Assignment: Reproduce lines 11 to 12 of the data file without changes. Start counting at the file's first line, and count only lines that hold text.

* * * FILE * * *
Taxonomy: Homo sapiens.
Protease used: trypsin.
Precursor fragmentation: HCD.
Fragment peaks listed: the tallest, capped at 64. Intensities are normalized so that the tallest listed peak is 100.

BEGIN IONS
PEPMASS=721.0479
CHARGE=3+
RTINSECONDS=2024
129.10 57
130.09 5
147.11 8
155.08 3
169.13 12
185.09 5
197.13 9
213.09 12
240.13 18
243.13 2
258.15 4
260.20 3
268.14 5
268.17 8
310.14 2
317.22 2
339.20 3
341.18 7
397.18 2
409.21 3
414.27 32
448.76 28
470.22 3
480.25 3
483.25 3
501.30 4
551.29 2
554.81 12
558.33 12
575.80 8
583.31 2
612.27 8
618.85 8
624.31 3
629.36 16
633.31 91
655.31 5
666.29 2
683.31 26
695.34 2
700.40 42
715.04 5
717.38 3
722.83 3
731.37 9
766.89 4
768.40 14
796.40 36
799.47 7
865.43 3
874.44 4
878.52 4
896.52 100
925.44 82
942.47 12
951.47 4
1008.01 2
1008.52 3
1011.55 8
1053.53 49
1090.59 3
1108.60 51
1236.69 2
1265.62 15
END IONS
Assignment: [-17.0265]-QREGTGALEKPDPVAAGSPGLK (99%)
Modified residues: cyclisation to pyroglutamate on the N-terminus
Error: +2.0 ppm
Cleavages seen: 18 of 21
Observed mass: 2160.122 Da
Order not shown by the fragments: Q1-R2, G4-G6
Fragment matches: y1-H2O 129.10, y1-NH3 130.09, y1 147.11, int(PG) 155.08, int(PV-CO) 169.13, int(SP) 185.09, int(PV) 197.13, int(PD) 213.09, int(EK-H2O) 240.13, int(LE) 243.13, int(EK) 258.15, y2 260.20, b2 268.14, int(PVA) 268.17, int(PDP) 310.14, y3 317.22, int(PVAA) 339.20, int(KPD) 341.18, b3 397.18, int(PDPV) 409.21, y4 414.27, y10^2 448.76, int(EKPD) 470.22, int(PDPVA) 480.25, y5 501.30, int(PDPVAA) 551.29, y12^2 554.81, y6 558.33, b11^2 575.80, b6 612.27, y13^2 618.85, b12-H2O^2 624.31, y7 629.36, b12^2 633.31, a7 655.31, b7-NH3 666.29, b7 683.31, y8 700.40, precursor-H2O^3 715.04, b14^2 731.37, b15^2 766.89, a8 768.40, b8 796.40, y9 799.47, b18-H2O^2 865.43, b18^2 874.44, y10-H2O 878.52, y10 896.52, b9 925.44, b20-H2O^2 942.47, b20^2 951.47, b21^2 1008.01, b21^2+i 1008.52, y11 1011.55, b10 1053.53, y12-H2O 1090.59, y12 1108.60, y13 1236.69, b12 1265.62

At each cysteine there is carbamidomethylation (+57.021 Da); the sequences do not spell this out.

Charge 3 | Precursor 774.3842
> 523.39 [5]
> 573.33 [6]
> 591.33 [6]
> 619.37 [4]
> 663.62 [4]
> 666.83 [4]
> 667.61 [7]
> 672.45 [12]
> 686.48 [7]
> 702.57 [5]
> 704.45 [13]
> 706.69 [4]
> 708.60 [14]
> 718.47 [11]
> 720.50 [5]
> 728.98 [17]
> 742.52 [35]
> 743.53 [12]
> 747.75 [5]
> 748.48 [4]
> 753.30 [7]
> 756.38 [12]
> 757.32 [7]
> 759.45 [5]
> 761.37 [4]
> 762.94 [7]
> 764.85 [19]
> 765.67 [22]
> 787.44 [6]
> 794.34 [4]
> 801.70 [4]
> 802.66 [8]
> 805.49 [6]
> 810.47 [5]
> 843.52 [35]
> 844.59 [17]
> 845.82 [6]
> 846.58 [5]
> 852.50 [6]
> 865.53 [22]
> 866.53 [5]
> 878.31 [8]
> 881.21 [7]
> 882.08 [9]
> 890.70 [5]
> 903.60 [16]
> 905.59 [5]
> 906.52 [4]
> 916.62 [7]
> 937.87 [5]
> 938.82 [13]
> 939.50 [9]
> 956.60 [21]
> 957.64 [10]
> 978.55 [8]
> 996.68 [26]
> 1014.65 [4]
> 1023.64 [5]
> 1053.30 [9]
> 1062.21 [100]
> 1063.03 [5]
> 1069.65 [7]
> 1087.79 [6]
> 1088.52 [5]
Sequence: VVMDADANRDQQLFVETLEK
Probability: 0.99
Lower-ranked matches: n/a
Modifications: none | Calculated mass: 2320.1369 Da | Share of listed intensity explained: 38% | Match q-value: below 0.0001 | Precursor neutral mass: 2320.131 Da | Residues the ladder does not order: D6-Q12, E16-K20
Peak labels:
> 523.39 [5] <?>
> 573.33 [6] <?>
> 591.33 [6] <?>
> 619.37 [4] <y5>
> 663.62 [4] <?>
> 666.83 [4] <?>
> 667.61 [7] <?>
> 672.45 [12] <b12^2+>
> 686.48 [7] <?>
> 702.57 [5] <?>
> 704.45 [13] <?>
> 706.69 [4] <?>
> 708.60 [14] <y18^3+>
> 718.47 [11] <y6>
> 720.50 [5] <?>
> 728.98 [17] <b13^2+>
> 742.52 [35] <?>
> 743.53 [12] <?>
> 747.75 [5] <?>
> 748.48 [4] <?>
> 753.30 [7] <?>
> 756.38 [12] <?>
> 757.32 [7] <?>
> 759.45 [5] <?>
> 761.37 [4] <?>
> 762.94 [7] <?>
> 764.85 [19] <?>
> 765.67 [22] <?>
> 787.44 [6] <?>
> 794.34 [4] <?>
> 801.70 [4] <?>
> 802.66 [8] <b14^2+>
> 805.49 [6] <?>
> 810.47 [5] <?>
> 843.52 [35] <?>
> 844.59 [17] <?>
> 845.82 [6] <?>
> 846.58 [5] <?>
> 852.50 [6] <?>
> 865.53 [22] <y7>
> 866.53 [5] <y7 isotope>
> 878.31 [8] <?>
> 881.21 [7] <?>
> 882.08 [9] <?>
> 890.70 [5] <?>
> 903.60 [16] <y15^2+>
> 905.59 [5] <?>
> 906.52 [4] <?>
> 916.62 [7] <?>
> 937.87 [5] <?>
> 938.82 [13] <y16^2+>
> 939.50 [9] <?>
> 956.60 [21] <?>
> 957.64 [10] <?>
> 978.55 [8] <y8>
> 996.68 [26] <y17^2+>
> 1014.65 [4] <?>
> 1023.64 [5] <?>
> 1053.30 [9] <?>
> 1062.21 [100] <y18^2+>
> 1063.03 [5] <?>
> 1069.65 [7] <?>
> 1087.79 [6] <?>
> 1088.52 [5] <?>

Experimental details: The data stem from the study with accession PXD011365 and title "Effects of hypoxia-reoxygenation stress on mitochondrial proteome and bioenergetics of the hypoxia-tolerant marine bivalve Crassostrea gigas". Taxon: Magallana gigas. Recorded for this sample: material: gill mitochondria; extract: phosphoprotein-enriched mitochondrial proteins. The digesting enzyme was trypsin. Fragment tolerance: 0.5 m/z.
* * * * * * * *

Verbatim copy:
147.11 8
155.08 3